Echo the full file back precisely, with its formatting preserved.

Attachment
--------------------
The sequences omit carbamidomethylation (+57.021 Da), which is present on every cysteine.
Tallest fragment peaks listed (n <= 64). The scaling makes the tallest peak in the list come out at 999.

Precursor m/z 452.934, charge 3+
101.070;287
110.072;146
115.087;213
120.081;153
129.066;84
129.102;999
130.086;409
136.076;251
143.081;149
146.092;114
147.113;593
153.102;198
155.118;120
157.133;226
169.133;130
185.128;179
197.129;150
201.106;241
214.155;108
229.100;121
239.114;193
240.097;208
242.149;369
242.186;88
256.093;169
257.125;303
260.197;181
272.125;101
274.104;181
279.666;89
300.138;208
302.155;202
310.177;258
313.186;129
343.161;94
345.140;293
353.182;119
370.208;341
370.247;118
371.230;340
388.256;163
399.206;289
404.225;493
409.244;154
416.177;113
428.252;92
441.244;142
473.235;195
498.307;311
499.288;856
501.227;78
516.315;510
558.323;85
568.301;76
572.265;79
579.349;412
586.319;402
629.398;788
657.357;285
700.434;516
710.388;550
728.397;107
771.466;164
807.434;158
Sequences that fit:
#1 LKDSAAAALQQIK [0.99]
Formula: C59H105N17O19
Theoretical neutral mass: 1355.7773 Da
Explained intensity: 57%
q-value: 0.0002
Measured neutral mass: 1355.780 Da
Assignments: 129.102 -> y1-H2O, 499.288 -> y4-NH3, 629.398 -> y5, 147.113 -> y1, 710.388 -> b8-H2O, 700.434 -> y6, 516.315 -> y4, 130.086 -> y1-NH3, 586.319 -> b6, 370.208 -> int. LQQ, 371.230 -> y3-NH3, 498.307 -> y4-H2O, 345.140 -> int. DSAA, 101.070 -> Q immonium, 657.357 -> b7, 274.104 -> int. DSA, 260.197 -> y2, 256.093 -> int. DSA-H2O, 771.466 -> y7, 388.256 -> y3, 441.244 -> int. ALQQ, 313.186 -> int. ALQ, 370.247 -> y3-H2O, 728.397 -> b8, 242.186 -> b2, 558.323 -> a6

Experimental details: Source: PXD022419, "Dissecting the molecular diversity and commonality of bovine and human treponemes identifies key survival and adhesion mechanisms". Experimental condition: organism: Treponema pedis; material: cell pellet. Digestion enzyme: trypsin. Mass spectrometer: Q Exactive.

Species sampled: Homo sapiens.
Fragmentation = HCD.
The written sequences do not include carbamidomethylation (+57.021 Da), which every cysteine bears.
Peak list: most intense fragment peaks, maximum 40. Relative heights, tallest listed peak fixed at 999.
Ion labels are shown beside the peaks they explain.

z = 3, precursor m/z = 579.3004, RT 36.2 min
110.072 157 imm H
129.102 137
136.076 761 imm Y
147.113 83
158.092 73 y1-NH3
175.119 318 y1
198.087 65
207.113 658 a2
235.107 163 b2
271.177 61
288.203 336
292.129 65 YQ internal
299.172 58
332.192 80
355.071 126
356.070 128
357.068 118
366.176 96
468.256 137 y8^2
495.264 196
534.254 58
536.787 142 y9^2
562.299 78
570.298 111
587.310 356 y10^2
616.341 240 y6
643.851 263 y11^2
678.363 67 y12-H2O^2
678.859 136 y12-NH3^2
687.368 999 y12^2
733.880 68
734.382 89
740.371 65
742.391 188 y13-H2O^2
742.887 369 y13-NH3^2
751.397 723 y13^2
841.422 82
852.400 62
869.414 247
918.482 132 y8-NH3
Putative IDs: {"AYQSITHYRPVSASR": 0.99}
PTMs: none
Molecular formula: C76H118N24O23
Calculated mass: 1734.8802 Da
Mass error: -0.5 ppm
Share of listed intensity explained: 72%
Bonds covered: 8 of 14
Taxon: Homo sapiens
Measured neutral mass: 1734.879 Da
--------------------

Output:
The sequences omit carbamidomethylation (+57.021 Da), which is present on every cysteine.
Tallest fragment peaks listed (n <= 64). The scaling makes the tallest peak in the list come out at 999.

Precursor m/z 452.934, charge 3+
101.070;287
110.072;146
115.087;213
120.081;153
129.066;84
129.102;999
130.086;409
136.076;251
143.081;149
146.092;114
147.113;593
153.102;198
155.118;120
157.133;226
169.133;130
185.128;179
197.129;150
201.106;241
214.155;108
229.100;121
239.114;193
240.097;208
242.149;369
242.186;88
256.093;169
257.125;303
260.197;181
272.125;101
274.104;181
279.666;89
300.138;208
302.155;202
310.177;258
313.186;129
343.161;94
345.140;293
353.182;119
370.208;341
370.247;118
371.230;340
388.256;163
399.206;289
404.225;493
409.244;154
416.177;113
428.252;92
441.244;142
473.235;195
498.307;311
499.288;856
501.227;78
516.315;510
558.323;85
568.301;76
572.265;79
579.349;412
586.319;402
629.398;788
657.357;285
700.434;516
710.388;550
728.397;107
771.466;164
807.434;158
Sequences that fit:
#1 LKDSAAAALQQIK [0.99]
Formula: C59H105N17O19
Theoretical neutral mass: 1355.7773 Da
Explained intensity: 57%
q-value: 0.0002
Measured neutral mass: 1355.780 Da
Assignments: 129.102 -> y1-H2O, 499.288 -> y4-NH3, 629.398 -> y5, 147.113 -> y1, 710.388 -> b8-H2O, 700.434 -> y6, 516.315 -> y4, 130.086 -> y1-NH3, 586.319 -> b6, 370.208 -> int. LQQ, 371.230 -> y3-NH3, 498.307 -> y4-H2O, 345.140 -> int. DSAA, 101.070 -> Q immonium, 657.357 -> b7, 274.104 -> int. DSA, 260.197 -> y2, 256.093 -> int. DSA-H2O, 771.466 -> y7, 388.256 -> y3, 441.244 -> int. ALQQ, 313.186 -> int. ALQ, 370.247 -> y3-H2O, 728.397 -> b8, 242.186 -> b2, 558.323 -> a6

Experimental details: Source: PXD022419, "Dissecting the molecular diversity and commonality of bovine and human treponemes identifies key survival and adhesion mechanisms". Experimental condition: organism: Treponema pedis; material: cell pellet. Digestion enzyme: trypsin. Mass spectrometer: Q Exactive.

Species sampled: Homo sapiens.
Fragmentation = HCD.
The written sequences do not include carbamidomethylation (+57.021 Da), which every cysteine bears.
Peak list: most intense fragment peaks, maximum 40. Relative heights, tallest listed peak fixed at 999.
Ion labels are shown beside the peaks they explain.

z = 3, precursor m/z = 579.3004, RT 36.2 min
110.072 157 imm H
129.102 137
136.076 761 imm Y
147.113 83
158.092 73 y1-NH3
175.119 318 y1
198.087 65
207.113 658 a2
235.107 163 b2
271.177 61
288.203 336
292.129 65 YQ internal
299.172 58
332.192 80
355.071 126
356.070 128
357.068 118
366.176 96
468.256 137 y8^2
495.264 196
534.254 58
536.787 142 y9^2
562.299 78
570.298 111
587.310 356 y10^2
616.341 240 y6
643.851 263 y11^2
678.363 67 y12-H2O^2
678.859 136 y12-NH3^2
687.368 999 y12^2
733.880 68
734.382 89
740.371 65
742.391 188 y13-H2O^2
742.887 369 y13-NH3^2
751.397 723 y13^2
841.422 82
852.400 62
869.414 247
918.482 132 y8-NH3
Putative IDs: {"AYQSITHYRPVSASR": 0.99}
PTMs: none
Molecular formula: C76H118N24O23
Calculated mass: 1734.8802 Da
Mass error: -0.5 ppm
Share of listed intensity explained: 72%
Bonds covered: 8 of 14
Taxon: Homo sapiens
Measured neutral mass: 1734.879 Da